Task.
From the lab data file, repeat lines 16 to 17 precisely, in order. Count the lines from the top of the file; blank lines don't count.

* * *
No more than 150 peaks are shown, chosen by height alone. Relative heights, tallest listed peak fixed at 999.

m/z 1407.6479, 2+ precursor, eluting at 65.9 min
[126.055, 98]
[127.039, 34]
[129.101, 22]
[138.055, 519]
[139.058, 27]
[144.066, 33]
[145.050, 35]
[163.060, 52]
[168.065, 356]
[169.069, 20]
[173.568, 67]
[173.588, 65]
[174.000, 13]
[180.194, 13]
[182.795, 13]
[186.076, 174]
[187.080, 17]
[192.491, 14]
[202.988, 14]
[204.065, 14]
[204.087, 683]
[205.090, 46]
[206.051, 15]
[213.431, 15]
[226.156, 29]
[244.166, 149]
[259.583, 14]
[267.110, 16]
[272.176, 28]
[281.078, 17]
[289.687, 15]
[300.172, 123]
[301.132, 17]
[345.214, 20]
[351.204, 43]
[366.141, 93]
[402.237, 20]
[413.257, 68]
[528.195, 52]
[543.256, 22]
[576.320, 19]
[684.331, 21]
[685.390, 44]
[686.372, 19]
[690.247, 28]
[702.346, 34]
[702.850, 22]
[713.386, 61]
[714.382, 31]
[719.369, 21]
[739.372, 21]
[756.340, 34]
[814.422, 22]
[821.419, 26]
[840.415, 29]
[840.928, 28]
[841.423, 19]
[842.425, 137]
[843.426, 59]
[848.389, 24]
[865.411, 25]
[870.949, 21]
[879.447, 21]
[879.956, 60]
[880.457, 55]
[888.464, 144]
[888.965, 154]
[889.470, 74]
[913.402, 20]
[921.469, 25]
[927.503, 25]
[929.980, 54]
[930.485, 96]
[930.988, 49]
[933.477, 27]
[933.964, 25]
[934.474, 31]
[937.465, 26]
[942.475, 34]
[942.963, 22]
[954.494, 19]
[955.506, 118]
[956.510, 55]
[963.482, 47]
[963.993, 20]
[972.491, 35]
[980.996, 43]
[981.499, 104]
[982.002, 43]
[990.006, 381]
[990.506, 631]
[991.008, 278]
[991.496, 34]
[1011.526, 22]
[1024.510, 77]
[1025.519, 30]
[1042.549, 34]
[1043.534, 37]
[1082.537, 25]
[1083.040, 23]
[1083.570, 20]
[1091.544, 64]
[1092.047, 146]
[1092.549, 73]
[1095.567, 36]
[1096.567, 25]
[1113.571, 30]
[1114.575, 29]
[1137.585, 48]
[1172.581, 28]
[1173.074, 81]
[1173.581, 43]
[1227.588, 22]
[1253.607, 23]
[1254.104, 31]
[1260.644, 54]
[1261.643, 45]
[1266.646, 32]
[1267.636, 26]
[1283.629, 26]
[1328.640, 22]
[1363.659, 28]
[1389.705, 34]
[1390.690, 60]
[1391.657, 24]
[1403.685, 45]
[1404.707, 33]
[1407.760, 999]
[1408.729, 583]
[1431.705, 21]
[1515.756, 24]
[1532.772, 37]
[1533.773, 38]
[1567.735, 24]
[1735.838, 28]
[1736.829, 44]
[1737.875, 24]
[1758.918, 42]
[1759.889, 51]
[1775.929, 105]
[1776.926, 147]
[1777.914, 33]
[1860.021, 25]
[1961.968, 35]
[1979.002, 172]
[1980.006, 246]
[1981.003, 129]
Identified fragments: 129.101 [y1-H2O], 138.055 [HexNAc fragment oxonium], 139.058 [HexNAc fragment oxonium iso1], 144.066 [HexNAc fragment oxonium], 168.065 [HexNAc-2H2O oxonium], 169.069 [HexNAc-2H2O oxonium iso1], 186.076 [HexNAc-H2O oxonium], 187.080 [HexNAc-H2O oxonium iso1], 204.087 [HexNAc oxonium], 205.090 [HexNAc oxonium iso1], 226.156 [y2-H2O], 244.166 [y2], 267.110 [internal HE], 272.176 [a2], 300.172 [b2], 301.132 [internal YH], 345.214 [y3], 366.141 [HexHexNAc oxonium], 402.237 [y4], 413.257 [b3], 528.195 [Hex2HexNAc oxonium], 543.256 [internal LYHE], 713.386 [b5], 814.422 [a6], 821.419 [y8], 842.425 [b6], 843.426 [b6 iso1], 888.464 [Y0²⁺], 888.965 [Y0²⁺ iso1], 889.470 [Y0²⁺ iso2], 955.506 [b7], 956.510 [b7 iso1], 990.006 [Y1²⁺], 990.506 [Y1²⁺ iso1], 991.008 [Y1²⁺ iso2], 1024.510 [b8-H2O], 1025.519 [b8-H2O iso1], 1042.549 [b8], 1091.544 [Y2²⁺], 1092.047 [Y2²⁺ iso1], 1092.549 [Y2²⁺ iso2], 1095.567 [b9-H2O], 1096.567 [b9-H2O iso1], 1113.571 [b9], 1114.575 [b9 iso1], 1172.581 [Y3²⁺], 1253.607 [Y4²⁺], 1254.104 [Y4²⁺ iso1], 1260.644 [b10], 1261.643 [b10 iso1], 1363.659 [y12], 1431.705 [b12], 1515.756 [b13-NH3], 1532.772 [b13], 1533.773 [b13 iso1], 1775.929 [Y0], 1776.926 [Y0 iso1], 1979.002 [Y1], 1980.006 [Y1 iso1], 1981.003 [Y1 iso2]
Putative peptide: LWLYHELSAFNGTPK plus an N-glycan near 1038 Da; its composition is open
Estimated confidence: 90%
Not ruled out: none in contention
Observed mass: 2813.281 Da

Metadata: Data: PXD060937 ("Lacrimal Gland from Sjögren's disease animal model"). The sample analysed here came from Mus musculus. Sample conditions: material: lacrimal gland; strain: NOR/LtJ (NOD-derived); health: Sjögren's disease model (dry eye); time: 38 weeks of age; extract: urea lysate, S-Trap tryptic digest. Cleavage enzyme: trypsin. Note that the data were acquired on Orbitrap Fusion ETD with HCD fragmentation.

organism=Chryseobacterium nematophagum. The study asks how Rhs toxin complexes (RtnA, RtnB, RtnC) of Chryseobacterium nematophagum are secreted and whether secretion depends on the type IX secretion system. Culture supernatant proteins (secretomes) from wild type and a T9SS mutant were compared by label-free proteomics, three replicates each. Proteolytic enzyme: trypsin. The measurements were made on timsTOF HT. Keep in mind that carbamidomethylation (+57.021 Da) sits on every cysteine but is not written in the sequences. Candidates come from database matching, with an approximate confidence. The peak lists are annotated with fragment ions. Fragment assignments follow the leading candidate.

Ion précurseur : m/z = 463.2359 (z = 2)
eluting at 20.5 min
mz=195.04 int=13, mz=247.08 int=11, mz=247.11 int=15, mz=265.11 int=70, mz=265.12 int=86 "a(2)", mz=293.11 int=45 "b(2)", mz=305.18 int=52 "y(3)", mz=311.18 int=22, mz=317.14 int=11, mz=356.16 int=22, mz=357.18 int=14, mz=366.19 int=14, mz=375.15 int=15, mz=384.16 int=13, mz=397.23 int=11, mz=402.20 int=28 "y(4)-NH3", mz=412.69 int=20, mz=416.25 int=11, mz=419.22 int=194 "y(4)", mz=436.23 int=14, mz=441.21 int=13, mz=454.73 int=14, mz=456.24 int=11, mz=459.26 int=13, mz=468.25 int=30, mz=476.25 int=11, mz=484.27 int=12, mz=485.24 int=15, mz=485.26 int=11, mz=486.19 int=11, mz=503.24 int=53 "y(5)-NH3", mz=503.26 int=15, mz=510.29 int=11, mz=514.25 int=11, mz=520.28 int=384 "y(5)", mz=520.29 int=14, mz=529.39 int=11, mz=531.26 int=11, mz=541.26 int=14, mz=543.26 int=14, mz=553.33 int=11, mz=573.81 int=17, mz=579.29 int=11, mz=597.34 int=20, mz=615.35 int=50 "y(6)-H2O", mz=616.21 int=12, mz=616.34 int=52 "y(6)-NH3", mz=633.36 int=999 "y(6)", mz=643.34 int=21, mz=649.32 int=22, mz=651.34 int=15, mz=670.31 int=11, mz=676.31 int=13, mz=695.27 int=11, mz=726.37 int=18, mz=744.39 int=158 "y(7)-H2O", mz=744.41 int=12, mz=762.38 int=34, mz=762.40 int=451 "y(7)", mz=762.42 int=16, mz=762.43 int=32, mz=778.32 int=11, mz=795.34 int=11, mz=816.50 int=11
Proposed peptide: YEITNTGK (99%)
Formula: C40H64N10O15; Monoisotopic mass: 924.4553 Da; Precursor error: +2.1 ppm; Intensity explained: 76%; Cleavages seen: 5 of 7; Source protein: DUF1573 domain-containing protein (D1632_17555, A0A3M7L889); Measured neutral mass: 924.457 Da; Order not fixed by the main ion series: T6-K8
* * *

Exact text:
[180.194, 13]
[182.795, 13]